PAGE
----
In his latest review, The Washington Post's Michael Andor Brodeur calls Cosmic Cycles, A Space Symphony “a harmonically rewarding wander through the stars that finds the substantial 81-piece orchestra — commandingly conducted by Piotr Gajewski — achieving unexpected lightness.”
National Philharmonic mounted the world premiere on May 11 at Capital One Hall. It was followed by a sold-out performance on May 13 at the Music Center at Strathmore.
Mr. Brodeur writes, “A grand seven-movement narrative arc emerges from the sequence of images and music, as the presentation shuttles listeners from the furnace of the sun to the cradle of the Earth, across the expanse of our still-mysterious solar system and onward into the squiggly lines and black holes of the unknown.”
Mr. Brodeur’s goes on to say, “It’s not easy to wick drama from data or sentiment from space, but Dehlinger’s orchestrations for potentially stale stills and inscrutable-but-pretty mathematics packed an unexpected emotional punch. Gajewski, along with his orchestra, was in fine form, handling the work’s many swerves and dives with ease and confidence. Kudos in particular to concertmaster Laura Colgate, whose several solos left gleaming trails in the air.”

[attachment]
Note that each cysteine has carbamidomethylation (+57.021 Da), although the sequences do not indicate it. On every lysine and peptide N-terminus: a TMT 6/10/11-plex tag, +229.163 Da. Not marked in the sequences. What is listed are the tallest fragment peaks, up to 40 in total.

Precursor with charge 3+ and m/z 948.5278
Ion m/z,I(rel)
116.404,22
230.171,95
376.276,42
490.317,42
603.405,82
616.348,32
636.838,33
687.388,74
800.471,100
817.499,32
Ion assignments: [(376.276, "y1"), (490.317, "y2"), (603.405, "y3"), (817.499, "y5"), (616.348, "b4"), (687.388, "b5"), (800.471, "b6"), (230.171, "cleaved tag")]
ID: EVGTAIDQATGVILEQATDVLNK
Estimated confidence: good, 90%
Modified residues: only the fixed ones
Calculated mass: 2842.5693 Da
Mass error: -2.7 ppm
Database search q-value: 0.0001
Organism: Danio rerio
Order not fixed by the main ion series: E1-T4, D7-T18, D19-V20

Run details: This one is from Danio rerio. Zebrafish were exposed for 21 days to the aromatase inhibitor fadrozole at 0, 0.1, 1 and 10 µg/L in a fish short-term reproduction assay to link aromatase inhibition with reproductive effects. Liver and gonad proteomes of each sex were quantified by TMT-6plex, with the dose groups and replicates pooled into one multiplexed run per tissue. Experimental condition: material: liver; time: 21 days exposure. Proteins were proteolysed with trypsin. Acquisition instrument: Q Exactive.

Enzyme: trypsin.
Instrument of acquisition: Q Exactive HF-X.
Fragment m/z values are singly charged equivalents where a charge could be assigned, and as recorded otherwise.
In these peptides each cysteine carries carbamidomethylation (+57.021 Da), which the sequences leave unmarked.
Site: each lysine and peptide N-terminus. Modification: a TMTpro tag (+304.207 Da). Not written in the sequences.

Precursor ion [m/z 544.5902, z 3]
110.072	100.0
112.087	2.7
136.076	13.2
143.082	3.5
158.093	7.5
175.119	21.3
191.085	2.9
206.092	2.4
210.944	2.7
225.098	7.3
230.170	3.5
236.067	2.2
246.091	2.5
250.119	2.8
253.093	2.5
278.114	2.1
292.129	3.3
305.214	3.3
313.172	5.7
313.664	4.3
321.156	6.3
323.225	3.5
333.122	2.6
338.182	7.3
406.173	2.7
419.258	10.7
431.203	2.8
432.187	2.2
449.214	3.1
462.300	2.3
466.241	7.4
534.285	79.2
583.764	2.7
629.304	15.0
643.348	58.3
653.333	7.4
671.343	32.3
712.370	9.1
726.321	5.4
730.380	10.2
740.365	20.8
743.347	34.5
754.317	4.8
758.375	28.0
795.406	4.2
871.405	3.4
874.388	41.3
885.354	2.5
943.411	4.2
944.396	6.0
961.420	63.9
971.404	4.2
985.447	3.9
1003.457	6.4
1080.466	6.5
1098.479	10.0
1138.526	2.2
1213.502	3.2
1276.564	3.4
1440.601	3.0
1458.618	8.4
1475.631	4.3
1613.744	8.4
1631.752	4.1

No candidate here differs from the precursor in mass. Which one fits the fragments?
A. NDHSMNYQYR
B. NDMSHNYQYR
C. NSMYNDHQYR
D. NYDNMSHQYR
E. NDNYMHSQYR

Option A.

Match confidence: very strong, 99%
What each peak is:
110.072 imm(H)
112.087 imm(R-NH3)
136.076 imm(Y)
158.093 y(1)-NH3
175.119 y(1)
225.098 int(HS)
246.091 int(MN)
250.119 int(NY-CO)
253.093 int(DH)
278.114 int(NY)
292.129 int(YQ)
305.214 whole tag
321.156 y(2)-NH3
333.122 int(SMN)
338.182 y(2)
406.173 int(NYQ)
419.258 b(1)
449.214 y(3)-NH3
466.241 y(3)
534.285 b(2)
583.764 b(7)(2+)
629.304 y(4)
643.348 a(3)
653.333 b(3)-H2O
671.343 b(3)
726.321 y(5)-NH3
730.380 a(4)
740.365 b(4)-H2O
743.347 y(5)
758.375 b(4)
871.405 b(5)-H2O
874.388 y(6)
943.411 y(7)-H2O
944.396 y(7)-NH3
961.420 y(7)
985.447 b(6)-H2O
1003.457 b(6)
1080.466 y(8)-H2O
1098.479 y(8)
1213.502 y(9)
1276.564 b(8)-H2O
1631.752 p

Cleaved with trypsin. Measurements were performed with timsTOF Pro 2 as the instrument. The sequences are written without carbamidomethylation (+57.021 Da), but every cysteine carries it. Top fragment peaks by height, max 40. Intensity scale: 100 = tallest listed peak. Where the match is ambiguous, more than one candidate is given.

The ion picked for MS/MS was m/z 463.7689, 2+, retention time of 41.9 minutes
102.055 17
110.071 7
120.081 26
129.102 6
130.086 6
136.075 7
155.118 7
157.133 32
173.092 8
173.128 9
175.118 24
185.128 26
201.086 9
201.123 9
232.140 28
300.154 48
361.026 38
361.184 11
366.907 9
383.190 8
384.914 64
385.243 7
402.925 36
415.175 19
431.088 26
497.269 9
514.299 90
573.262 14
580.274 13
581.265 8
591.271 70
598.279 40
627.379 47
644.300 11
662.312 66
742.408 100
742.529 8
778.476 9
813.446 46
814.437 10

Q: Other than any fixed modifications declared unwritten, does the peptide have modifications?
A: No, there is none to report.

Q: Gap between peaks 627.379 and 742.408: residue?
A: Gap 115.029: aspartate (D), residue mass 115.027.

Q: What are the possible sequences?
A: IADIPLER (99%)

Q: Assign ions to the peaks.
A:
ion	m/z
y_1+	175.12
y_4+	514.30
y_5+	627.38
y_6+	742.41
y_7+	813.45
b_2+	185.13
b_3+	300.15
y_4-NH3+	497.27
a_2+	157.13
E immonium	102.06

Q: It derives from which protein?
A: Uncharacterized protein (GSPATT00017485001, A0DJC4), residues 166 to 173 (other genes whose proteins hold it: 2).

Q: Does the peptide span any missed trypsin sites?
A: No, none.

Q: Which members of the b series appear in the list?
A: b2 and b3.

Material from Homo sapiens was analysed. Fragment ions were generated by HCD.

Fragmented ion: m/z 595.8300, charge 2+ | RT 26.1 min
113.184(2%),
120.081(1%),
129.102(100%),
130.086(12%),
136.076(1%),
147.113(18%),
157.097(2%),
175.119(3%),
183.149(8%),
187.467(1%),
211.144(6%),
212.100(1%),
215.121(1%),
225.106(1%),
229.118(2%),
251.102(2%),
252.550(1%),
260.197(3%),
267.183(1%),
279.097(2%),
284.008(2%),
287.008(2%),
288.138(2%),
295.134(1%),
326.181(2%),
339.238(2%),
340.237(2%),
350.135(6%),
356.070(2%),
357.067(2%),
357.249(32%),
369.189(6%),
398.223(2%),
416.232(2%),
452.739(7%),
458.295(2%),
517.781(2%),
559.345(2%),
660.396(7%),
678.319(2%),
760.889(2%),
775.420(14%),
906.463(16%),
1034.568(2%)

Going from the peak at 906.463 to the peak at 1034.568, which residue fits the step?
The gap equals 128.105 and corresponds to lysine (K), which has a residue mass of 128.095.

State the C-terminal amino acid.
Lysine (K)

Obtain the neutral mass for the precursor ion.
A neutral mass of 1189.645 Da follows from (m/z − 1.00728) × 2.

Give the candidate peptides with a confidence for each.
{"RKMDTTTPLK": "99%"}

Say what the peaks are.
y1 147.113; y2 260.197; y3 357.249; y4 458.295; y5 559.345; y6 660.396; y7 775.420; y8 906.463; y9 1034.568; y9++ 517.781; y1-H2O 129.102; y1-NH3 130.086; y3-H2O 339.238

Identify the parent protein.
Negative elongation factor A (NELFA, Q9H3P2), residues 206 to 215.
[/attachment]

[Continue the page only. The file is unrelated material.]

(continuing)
The performance concluded with an encore, Return to the Moon, A Fanfare to Artemis, a powerful anthem that Dehlinger composed to mark the rollout of NASA’s Space Launch System, the main launch vehicle of the Artemis lunar program.
Mr. Brodeur writes, “It was perhaps the most traditionally triumphant-sounding skyward salute of the evening — the Space Force could learn a thing or two. But with its big blasts of brass, it was also a reminder of what we want from the heavens in the first place: a sign that someone’s listening.”